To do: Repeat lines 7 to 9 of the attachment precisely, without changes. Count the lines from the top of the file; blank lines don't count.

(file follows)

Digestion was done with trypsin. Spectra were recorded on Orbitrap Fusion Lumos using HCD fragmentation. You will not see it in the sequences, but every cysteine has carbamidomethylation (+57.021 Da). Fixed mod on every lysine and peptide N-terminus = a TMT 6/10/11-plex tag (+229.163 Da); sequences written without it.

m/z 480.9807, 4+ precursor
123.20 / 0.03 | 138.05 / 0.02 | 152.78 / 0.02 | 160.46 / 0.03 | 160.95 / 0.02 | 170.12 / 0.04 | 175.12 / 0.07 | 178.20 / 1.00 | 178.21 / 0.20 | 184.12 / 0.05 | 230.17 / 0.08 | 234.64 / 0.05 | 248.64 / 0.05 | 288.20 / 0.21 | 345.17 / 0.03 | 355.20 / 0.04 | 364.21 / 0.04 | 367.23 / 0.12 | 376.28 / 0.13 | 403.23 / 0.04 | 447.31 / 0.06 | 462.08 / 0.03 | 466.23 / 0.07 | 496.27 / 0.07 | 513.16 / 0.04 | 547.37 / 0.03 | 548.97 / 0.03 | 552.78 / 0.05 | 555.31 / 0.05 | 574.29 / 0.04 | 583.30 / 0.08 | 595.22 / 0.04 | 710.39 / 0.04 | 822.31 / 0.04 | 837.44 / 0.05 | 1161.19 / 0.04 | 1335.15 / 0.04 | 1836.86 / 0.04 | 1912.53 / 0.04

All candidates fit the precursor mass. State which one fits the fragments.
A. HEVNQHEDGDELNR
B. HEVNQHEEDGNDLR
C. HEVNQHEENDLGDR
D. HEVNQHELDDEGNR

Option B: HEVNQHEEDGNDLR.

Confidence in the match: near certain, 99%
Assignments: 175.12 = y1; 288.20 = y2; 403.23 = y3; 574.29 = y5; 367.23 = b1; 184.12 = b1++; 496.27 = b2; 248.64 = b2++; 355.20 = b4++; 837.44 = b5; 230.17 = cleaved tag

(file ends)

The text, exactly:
C. HEVNQHEENDLGDR
D. HEVNQHELDDEGNR

Option B: HEVNQHEEDGNDLR.